I agree with Flannery O'Connor, who once said something about the University not squelching enough writers from trying to become bestselling hacks.
I just read two books, in fact, that were written by 'established' authors that were both awful. Luanne Rice's "Summer Girl" and Anna Quindlen's "Blessings."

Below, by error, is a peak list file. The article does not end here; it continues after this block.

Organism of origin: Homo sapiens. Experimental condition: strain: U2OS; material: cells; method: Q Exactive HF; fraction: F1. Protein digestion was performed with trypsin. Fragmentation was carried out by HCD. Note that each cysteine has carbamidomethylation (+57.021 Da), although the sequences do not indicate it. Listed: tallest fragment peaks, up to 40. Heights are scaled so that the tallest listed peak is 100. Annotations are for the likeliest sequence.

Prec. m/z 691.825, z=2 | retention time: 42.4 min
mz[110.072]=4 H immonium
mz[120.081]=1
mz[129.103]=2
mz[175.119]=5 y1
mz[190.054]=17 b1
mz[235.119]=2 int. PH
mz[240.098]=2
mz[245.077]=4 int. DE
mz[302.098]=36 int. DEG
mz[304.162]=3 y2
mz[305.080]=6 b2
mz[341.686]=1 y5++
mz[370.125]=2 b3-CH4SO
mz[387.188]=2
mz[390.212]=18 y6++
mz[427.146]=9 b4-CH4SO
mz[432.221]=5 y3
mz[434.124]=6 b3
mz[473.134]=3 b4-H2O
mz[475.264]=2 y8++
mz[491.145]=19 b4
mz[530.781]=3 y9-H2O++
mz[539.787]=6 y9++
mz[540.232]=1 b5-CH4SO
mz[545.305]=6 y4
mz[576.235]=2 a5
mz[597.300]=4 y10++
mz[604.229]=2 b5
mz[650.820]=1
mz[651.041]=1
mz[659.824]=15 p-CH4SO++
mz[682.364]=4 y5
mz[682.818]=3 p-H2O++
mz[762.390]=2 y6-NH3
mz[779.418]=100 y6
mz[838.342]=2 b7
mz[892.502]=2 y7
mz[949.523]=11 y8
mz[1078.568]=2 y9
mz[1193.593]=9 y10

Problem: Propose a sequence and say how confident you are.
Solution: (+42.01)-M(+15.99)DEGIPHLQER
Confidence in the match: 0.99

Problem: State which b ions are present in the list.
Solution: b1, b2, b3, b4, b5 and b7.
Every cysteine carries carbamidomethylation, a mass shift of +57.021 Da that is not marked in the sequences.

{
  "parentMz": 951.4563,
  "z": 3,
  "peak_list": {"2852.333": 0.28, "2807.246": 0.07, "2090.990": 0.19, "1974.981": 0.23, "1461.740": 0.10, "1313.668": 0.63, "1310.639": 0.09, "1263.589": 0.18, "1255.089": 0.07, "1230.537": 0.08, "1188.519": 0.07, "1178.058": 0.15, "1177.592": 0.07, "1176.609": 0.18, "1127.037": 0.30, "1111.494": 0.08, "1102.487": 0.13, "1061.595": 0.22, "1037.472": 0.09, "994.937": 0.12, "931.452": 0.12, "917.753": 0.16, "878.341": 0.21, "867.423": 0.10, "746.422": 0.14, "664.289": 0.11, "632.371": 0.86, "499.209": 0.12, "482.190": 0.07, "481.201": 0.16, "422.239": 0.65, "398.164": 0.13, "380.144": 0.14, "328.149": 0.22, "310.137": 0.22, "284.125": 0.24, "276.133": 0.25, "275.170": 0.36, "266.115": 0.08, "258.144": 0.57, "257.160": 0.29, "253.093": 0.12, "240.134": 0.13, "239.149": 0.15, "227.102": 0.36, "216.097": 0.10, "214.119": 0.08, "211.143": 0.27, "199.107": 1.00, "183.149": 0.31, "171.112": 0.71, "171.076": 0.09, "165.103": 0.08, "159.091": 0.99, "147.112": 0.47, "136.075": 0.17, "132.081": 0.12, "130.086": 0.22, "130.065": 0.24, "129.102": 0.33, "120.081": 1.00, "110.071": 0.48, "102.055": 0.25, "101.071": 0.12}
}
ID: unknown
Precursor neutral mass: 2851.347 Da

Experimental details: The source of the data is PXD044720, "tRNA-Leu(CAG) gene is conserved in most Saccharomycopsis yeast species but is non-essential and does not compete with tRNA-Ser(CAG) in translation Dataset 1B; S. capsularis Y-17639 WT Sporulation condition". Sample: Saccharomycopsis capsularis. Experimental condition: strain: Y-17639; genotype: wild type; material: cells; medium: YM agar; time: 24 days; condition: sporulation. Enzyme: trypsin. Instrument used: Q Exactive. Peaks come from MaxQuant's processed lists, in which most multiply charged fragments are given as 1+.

I've read one of Quindlen's other works that I recall enjoying, though I don't recall the title. "Blessings" was fairly well written, in the sense that the prose was decent, the characters not cardboard cut outs or tacky stereotypes. But the story itself seemed unfocused, rambling and melancholy, with an edge of bitterness that made it hard to finish. The main character, an wealthy elderly woman, is unkind to the point of cruelty, and ridiculously secretive, even to her daughter, who never learns that her real father is a married man whom her mother had a fling with before WW2. To legitimize her pregnancy, the elderly woman marries her homosexual brothers secret lover, who conveniently dies in the war. Though she's obviously broken the rules herself, she's stiff and unyielding on traditions and rules for the rest of her life. She hires a young man just out of prison (he takes the rap for his sleazy friends) to be her groundskeeper, and when the groundskeeper finds a baby on his doorstep, he decides to raise the child and eventually enlists the help of the elderly woman and her housekeepers daughter. Unfortunately, the baby is discovered, and reunited with its stupid teenage mother, who really wants nothing to do with the child, but is forced by her parents to take custody of the baby anyway. Eventually, the elderly woman dies and leaves a great deal of money to the groundskeeper, who wants to establish his own landscaping business, but the ending is still unsatisfactory as it feels unfair and unenlightening.